Black Panther may have been just a movie to some and that may be because some can easily rattle off 10 movies with a king of non Af-Am origin. It represented a lot more to others. Albeit imagined, imagery on cinema often accomplishes more to augment the social narrative and society itself than actual reality. If negative stereotypes influence perception then positive ones absolutely have the same converse effect.
Even in jest, the cultural misappropriation of raisins in potato salad on SNL skits directly spoke to the tampering of black culture to which T’challa championed, represented and aptly responded “Oh hell Nah Karen!”
If you don’t understand the relevance of representation, it’s probably because you are thoroughly represented. After all, no one is ever grateful for every breath they take until they are gasping for air.
R.I.P Chadwick Boseman. Thank you for breathing life into the possibility of Black excellence.
The Mandalorian Gets Star Wars Right
Star Wars is pretty silly, and that’s okay. If we want Shakespeare, we already have it. I don’t expect some fantasy silliness to ever take the place of nutritious art. Still, I like candy, too, and that’s what we get from those films whittled from the paper-thin mythologies of the original.
Enter The Mandalorian, like some nameless Sergio Leone anti-hero through a planked saloon door, stopping the piano player and all conversation in its tracks. There’s a stranger in town. Could be Clint Eastwood, could be Charles Bronson. In this case, it’s Pedro Pascal, a Chilean actor best known for Game of Thrones and Narcos. You’d never know it, though, since as of episode 7 we’ve yet to see “Mando” sans helmet. This only adds to a coolness originally displayed by another famous Mandalorian, Boba Fett. Boba actually debuted between Star Wars and The Empire Strikes Back in a hastily produced Christmas cartoon.
Not everyone likes it when silly wants to be taken seriously. Still, there’s a way to do it that’s not as jarring as Adam West v. Christian Bale.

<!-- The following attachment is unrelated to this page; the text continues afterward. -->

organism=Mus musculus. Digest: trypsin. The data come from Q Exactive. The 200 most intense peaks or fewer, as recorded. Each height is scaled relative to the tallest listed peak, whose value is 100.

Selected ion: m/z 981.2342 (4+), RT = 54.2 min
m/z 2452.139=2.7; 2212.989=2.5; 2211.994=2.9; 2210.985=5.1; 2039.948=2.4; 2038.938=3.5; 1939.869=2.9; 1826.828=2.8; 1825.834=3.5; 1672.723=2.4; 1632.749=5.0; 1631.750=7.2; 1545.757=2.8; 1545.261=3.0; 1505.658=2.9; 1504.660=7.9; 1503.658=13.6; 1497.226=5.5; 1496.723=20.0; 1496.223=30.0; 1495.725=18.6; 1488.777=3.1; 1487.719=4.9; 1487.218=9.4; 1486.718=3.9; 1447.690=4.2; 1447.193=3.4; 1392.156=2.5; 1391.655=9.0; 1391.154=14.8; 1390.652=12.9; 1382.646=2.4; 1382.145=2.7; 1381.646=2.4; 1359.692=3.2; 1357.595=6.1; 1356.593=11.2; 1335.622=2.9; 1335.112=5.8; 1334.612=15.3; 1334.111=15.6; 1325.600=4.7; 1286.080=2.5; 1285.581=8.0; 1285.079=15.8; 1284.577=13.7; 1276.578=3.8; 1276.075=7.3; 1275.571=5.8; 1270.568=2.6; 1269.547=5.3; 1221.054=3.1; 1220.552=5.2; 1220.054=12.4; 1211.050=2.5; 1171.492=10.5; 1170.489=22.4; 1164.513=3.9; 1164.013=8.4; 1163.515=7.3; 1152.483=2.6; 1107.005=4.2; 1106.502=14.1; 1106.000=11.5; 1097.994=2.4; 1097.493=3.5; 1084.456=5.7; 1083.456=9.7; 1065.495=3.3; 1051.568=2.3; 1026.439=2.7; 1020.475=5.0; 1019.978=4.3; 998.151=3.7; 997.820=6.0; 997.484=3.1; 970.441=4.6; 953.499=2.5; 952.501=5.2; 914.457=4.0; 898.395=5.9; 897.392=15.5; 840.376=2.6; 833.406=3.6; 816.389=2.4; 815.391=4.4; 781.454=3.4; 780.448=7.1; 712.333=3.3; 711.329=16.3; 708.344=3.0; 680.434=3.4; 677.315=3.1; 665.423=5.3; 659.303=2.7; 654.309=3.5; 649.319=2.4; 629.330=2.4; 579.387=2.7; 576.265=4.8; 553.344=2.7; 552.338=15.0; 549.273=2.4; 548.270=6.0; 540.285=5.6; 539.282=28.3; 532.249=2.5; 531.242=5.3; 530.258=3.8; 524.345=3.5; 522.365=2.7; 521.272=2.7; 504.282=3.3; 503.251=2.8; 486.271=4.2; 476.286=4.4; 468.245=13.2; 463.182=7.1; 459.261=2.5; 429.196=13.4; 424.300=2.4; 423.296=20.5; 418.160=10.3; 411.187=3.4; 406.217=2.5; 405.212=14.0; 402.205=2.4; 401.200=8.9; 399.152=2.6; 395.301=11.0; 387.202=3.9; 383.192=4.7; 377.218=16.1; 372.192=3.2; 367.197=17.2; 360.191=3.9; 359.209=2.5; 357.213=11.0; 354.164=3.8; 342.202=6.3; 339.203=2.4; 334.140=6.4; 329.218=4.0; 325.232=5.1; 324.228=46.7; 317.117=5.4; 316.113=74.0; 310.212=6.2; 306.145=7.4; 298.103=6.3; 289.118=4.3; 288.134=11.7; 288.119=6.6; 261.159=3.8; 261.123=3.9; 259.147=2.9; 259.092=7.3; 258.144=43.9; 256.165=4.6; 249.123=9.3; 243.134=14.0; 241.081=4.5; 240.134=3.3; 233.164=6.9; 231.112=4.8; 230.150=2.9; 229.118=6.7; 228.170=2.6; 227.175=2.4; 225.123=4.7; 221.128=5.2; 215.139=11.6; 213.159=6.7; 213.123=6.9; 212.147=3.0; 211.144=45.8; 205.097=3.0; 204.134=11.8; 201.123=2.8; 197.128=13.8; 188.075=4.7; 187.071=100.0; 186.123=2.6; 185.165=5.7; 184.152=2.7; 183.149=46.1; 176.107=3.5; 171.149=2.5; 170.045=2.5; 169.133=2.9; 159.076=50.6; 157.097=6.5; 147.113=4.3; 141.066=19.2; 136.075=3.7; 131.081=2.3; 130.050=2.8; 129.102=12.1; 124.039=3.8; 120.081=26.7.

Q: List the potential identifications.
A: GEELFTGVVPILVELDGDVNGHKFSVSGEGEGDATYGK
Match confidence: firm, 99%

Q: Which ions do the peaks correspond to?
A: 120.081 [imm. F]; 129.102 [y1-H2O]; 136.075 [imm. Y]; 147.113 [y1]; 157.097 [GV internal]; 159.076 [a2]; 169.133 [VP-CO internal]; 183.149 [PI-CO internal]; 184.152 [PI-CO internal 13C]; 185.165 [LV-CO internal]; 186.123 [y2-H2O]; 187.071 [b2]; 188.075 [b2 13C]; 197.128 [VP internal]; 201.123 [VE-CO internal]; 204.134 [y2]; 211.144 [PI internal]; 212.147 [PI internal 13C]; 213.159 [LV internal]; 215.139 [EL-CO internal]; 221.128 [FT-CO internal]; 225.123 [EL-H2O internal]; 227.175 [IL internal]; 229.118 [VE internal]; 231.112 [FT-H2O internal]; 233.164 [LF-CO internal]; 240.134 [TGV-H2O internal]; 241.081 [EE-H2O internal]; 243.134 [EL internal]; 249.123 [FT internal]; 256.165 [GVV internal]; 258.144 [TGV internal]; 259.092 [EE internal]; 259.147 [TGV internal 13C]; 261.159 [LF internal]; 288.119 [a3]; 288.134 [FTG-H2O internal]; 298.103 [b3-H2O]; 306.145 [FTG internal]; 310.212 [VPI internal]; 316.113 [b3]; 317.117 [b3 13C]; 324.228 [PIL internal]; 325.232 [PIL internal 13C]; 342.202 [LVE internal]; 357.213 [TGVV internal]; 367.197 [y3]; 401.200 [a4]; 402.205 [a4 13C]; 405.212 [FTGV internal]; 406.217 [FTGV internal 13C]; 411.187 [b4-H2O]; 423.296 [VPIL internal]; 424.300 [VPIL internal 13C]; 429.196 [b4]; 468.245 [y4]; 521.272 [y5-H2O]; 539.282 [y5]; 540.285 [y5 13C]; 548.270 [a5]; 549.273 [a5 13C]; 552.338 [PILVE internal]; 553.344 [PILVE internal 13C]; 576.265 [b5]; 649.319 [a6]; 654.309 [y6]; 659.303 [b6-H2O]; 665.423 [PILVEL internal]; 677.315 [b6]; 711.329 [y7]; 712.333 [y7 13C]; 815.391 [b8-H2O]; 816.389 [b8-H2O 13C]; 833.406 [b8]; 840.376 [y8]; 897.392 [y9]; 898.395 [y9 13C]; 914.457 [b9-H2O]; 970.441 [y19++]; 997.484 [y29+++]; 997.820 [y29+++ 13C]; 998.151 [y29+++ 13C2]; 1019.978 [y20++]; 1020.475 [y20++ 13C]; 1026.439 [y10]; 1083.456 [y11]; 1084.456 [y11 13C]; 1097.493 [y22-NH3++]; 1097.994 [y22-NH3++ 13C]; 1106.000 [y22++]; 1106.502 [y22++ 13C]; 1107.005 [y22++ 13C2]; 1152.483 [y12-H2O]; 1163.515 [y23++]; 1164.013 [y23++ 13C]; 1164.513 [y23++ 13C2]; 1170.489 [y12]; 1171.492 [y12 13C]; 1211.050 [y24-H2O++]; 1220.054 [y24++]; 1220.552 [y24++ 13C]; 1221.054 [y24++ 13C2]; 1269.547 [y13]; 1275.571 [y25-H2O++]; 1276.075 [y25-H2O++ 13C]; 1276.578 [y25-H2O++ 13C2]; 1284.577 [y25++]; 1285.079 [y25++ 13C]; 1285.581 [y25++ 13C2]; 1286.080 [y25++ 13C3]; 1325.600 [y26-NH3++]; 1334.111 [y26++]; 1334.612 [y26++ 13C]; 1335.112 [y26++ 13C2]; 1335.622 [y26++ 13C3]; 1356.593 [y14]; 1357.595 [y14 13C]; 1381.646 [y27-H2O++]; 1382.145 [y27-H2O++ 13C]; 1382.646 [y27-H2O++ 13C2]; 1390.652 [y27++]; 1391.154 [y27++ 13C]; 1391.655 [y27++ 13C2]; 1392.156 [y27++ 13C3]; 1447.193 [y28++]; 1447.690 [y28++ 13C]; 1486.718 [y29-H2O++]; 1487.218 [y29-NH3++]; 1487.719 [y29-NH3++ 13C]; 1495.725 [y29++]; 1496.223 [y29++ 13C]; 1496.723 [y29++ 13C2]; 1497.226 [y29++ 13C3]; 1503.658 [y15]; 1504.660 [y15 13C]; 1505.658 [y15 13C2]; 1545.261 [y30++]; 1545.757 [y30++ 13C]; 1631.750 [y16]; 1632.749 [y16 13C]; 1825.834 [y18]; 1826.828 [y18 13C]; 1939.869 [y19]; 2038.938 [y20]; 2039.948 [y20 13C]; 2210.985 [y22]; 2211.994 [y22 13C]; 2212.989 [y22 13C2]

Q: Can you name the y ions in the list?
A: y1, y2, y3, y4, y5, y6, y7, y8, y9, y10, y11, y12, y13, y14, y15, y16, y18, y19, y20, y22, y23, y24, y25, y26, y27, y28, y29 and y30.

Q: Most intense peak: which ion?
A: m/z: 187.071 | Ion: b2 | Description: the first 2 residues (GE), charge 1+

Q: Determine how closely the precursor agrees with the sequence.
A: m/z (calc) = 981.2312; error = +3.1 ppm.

Jon Favreau, whose Iron Man truly kicked off the Marvel Cinematic Universe, acts as executive producer and showrunner of The Mandalorian, and he knows just how to balance the whole thing with an aesthetic more Alex Ross than Jack Kirby. As head writer, Favreau successfully walks that tightrope between nostalgia and the now. He tempers seriousness with one of the most adorable little puppets you ever did see. I’m talking about “The Child,” better known via recent memes as “Baby Yoda.” In the same way that the Mandalorian isn’t Boba Fett, the Child isn’t Yoda – yet both have those original characters baked into their DNA.
At 15 million clams an episode, you get some excellent production value. Cinematography, music, and special effects are all on point, as are cameos from the likes of Amy Sedaris, Bill Burr, Werner Herzog, Nick Nolte, Carl Weathers, Giancarlo Esposito, and Taika Waititi. Waititi also directed the final episode of Season 1, to be released December 27th.
The Mandalorian may be the best byproduct of the original series. Check it out on Disney+.
Aaron Paul Breaks Bad Once Again
Vince Gilligan brings us the further adventures of Jesse Pinkman as only he can, and the results are pretty entertaining.
Released on Netflix and in theaters on Friday, El Camino: A Breaking Bad Movie steps back and forward in time to resolve Pinkman’s story in two tension packed hours. Thankfully, Gilligan doesn’t bite off more than he can chew, and manages to pack more action into this story than in four frickin’ seasons of Better Call Saul.
You know that feeling you get when an episode of Saul ends and you feel like you’ve just been tricked into watching lawyers talking for an hour? You won’t have that with El Camino.
Now, if they could just spin off Jonathan Banks the same way.
Some familiar faces show up here and there, and they thankfully don’t chew up too much of the scenery. Worth noting that Robert Forster does a fine job in El Camino, and he unfortunately passed away the day the film was released. Peace out, Mr. Forster.